The Psychological Incentives Of Social Games Are Oddly Familiar. Hmm…I wonder where I’ve seen this before?

Here Are Some Psychological Incentives Of Social Games That We have Observed

  • Money is converted to “credits”, tokens, or chips for playing. This abstraction makes it harder to keep track of how much money has actually been lost. Once real money has been converted to play money, it takes significant mental effort and discipline to cash out, even after a win.
  • Players of social games receive frequent, small prizes at irregular intervals. This encourages continued playing in  the hope of getting a big reward.
  • The mathematical complexity of some social games disorients customers by allowing multiple lines of play and various purchases. A little cash per transaction appears to be insignificant, but can add up to more than the price of a console video game over the course of a month or even a week.
  • Social games keep players in the in the game by offering hourly incentives or goals that must be claimed and/or achieved within a short time minutes.  (i.e goods mature and must be collected or they spoil )
  • Customers are required to use their social network persona to play. Although there may not be a requirement to buy credits, once they are logged in, the player may actually be more apt to buy credits because they feel secure in familiar social network.
  • Social games are filled with happy loud sounds like the tinkling of coins and simple ditties for winning play and quiet short sounds for losing play.
  • Hypnotic rotating wheels and video displays with flashing images keep the customer’s attention in the social game.
  • Social games are programmed with “near misses” make customers think that they are close to winning thereby encouraging further play. The psychological stimulus of almost winning augments the desire to continue playing to try to get a big prize.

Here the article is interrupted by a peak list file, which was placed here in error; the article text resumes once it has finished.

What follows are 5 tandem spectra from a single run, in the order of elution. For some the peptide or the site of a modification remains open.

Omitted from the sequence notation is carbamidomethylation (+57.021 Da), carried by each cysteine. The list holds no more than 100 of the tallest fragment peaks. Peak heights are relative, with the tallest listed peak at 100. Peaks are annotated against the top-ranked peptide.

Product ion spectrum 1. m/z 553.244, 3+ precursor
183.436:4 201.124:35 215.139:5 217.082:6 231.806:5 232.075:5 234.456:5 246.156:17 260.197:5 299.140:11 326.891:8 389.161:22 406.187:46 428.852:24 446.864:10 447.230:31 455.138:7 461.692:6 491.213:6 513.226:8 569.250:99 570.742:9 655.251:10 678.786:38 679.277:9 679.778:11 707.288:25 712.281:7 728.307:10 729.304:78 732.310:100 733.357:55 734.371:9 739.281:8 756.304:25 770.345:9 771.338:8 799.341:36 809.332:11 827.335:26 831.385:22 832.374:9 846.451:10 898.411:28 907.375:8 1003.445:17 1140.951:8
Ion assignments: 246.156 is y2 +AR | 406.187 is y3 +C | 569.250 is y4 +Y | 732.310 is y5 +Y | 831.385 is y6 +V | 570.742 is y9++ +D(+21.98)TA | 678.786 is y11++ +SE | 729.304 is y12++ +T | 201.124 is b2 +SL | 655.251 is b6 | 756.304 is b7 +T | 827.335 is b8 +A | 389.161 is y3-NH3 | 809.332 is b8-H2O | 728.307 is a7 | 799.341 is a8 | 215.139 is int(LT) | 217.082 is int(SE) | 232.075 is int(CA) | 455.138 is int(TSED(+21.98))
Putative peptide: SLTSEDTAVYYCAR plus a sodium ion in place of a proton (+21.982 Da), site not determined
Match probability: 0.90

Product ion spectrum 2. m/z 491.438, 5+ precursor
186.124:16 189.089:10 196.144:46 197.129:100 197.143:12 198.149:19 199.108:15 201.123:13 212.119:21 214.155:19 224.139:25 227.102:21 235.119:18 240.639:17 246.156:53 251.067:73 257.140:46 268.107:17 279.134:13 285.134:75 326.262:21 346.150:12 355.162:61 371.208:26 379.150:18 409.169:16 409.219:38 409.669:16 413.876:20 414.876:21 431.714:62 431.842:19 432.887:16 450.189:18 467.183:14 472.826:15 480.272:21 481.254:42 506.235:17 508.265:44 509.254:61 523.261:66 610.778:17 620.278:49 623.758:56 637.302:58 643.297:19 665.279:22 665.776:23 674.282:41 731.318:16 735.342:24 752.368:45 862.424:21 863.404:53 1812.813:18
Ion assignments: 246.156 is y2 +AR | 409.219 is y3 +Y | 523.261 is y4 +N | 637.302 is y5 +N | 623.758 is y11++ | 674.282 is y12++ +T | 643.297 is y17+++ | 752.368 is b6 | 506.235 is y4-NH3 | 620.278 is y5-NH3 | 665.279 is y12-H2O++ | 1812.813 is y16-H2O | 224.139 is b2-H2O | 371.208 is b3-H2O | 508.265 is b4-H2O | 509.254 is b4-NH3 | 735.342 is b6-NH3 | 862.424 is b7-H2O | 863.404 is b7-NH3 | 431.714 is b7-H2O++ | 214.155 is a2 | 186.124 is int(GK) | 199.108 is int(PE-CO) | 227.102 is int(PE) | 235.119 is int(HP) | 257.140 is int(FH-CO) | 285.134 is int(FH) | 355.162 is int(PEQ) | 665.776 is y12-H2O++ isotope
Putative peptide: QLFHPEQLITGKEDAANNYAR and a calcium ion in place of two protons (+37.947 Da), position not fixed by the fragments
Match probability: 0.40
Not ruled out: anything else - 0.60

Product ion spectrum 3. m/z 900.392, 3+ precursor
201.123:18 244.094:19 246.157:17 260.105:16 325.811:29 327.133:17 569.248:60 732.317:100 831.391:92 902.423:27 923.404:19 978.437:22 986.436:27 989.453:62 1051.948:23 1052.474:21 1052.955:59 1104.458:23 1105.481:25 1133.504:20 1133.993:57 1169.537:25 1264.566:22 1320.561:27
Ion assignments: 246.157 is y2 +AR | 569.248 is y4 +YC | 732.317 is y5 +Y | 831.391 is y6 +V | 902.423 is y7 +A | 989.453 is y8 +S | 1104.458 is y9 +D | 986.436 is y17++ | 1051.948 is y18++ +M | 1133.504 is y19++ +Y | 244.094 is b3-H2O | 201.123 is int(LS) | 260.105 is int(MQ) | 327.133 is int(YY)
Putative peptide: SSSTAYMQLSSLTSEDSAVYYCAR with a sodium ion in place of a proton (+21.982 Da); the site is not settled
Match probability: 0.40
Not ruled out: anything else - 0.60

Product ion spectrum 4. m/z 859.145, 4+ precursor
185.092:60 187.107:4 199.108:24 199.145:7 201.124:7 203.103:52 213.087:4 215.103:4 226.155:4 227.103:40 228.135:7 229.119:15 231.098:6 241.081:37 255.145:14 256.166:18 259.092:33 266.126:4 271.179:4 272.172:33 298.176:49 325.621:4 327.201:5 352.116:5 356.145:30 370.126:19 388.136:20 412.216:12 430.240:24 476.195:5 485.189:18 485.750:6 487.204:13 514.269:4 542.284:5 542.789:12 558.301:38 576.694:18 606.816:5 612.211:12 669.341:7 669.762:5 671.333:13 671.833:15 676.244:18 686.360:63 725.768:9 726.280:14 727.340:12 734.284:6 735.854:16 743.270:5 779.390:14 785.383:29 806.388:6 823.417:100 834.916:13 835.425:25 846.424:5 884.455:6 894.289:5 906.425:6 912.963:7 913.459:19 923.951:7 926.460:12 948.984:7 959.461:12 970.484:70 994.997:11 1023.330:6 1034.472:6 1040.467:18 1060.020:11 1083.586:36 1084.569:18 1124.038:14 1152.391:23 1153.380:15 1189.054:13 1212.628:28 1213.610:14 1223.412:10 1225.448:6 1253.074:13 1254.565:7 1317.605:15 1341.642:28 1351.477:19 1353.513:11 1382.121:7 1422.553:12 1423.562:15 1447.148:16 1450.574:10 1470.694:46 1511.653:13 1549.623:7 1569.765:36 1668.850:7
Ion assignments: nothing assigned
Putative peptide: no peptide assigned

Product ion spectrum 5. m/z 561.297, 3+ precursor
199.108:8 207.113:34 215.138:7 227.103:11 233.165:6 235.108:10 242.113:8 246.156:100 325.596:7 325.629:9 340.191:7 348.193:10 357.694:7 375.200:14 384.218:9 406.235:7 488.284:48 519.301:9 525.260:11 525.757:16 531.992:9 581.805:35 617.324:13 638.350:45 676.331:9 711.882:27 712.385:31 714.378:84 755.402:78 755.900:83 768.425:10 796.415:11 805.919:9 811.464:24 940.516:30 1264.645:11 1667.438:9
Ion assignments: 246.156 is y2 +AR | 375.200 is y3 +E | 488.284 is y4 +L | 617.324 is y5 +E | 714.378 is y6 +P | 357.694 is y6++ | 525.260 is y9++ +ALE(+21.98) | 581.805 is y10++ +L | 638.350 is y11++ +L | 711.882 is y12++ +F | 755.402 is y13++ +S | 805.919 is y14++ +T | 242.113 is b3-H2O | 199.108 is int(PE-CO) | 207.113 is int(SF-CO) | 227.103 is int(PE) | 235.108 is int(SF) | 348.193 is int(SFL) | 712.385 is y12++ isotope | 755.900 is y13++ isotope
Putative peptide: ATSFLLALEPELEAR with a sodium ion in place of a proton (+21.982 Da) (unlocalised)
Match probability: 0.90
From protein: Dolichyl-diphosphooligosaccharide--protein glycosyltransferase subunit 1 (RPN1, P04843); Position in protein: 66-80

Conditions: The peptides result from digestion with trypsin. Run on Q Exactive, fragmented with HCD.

• The posting of  social games achievements to the player’s wall for friends to see serves to convince players who have who have not been playing that it is possible to win by continuing to play.
  • Social games flash messages such as “Skip task for x Cash” which imply that it is advantageous to pay real money to get ahead in the game. These messages act like subliminal suggestions that may be obeyed subconsciously.
  • Social games are designed to give better rewards only when cash is used. The best items require real money to be spent. This encourages players to pay real money to maximize their play.
  • The everyday subject matter, familiar surroundings, and constant rewards of social game relaxes the customers and makes them lose track of time.
  • Social games are played in social networks on computers. This forces players to sit down to play, and relax in situations conducive to playing.
  • The interface of a social game is like a giant maze. The icons and messages are arranged in staggered clusters that make it impossible to click between two points in a straight line. It is necessary to meander through a variety of icons and menus and it is very easy to get lost and disoriented inside a big game. Keeping the customer in the game increases the chance that he or she will spend some money in for in-game items to assist or advance play.
  • Social game companies establish a tier system with labels of “platinum”, “titanium”, and “diamond” for the more prestigious players, whereas the ordinary players are assigned categories like “gold” or “red label”. The higher ranks with greater fringe benefits can only be achieved by increased level of play or by winning large rewards. Big players have access to the “high roller” with direct access to customer services and game designers.

Sound familiar?  They should.   These were not originally written for social games.  We stumbled upon the Psychological Incentives Of Gambling Addiction and just changed the wording a bit (and deleted one that did not really fit).   Go read them here:  Weird, odd, interesting, or  kind of scary?

You decide.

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